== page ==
67. Singh RB, Singh B, Singh RK (2015) Development of microsatellite (SSRs) markers and evaluation of genetic variability within sugarcane commercial varieties (Saccharum spp. hybrids). Int J Adv Res 3:700–708Google Scholar
  68. Singh RB, Singh B, Singh RK (2017) Study of genetic diversity of sugarcane (Saccharum) species and commercial varieties through TRAP molecular markers. Ind J Plant Physiol 22:332–338CrossRefGoogle Scholar
  69. Singh RB, Singh B, Singh RK (2018) Evaluation of genetic diversity in Saccharum species clones and commercial varieties employing molecular (SSRs) and physiological markers. Ind J Plant Genet Resour 31:17–26CrossRefGoogle Scholar
  70. Singh RB, Singh B, Singh RK (2019) Development of potential dbEST-derived microsatellite markers for genetic evaluation of sugarcane and related cereal grasses. Ind Crops Prod 128:38–47CrossRefGoogle Scholar
  71. Sreenivasan TV, Ahloowalia BS, Heinz DJ (1987) Cytogenetics. In: Heinz DJ (ed) Sugarcane improvement through breeding. Elsevier, AmsterdamGoogle Scholar
  72. Suman A, Kimbeng CA, Edme SJ, Veremis J (2008) Sequence-related amplified polymorphism (SRAP) markers for assessing genetic relationships and diversity in sugarcane germplasm collections. Plant Gene Resour 6:222–231CrossRefGoogle Scholar
  73. Varshney RK, Thiel T, Stein N, Langridge P, Graner A (2002) In silico analysis on frequency and distribution of microsatellites in ESTs of some cereal species. Cell Mol Bio Lett 7:537–546Google Scholar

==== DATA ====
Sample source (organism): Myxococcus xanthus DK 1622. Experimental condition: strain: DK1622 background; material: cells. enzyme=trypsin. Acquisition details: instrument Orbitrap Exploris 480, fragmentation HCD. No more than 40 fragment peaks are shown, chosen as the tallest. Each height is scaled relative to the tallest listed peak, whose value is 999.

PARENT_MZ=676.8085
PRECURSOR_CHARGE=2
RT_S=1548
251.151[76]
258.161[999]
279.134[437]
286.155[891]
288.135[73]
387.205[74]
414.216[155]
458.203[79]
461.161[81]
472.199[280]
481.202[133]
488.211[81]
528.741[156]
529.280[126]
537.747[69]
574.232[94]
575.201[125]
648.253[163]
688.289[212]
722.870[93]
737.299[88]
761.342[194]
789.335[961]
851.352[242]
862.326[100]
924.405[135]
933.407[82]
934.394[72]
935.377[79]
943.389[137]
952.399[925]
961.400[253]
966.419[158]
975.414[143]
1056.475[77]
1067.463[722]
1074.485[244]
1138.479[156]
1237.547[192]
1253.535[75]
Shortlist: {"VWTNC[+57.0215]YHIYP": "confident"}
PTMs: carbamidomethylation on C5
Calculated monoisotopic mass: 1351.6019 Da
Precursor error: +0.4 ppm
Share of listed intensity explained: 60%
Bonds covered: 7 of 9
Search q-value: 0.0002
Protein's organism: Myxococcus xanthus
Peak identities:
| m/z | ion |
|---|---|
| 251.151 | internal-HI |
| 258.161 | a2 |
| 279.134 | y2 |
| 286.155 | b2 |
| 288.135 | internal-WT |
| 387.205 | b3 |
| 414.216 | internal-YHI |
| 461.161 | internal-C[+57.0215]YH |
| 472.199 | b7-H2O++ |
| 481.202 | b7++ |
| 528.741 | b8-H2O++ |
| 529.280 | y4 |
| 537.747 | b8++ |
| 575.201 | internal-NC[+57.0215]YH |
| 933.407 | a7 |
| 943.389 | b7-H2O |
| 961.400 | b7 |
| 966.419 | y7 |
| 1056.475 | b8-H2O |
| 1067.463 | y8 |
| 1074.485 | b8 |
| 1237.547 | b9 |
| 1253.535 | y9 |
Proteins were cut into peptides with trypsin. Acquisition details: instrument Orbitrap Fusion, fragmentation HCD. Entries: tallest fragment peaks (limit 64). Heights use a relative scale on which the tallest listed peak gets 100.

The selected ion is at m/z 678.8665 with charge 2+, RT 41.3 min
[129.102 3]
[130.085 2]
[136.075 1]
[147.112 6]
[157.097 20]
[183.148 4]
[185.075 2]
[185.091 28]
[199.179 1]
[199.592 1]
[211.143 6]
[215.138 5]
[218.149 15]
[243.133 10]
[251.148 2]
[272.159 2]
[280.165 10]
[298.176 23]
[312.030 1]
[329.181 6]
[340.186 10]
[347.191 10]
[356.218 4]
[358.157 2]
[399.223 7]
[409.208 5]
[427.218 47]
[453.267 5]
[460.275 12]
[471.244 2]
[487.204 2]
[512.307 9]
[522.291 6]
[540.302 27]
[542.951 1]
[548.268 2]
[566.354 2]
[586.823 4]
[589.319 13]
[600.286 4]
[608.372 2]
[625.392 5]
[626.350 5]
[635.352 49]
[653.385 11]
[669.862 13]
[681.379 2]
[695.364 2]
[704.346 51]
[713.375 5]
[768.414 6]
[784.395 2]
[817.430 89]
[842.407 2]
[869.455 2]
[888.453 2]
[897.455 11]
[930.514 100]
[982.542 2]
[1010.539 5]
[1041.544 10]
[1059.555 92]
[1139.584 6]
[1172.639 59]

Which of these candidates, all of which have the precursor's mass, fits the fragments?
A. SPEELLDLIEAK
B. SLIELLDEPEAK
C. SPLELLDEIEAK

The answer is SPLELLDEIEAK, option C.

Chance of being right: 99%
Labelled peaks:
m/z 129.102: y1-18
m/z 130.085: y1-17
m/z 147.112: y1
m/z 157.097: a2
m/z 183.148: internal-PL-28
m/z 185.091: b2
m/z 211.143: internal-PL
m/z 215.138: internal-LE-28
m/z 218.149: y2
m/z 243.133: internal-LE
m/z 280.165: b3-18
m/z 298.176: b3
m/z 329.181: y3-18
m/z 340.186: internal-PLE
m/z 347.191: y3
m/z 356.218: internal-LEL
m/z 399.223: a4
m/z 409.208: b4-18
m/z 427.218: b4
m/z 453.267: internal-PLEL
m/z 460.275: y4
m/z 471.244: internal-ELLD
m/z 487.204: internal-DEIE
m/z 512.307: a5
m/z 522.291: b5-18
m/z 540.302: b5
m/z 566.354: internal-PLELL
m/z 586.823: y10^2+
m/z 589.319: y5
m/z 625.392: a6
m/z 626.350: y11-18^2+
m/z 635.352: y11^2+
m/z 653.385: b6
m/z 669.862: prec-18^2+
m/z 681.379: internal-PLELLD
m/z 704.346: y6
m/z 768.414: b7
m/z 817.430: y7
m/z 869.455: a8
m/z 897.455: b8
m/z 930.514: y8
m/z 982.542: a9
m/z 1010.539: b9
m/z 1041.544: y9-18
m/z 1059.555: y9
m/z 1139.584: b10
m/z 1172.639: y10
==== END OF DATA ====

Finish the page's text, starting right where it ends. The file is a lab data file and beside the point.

74. Varshney RK, Graner A, Sorrells ME (2005) Genic microsatellite markers in plants: features and applications. Trends Biotech 23:48–55CrossRefGoogle Scholar
  75. Wolfe KH, Gouy M, Yang YW, Sharp PM, Li WH (1989) Data of the monocot-dicot divergence estimated from chloroplast DNA sequence data. Proc Natl Acad Sci USA 86:6201–6205CrossRefGoogle Scholar
  76. Zala HN, Kulkarni KS, Bosamia TC, Shukla YM, Kumar S, Fougat RS, Patel A (2017) Development and validation of EST derived SSR markers with relevance to downy mildew (Sclerospora graminicola Sacc.) resistance in pearl millet [Pennisetum glaucum (L.) R. Br.]. J Plant Biochem Biotech 26:356–365CrossRefGoogle Scholar
  77. Zeid M, Yu JK, Goldowitz I, Denton ME, Costich DE, Jayasuriya CT, Saha M, Elshire R, Benscher D, Breseghello F, Munkvold J (2010) Cross-amplification of EST-derived markers among 16 grass species. Field Crops Res 118:28–35CrossRefGoogle Scholar

Copyright information

© Society for Plant Biochemistry and Biotechnology 2019

Authors and Affiliations

  1. 1.I.K. Gujral Punjab Technical UniversityJalandharIndia
  2. 2.Swami Satyanand College of Management and TechnologyAmritsarIndia
  3. 3.Sugarcane Research InstituteUttar Pradesh Council of Sugarcane ResearchShahjahanpurIndia

Personalised recommendations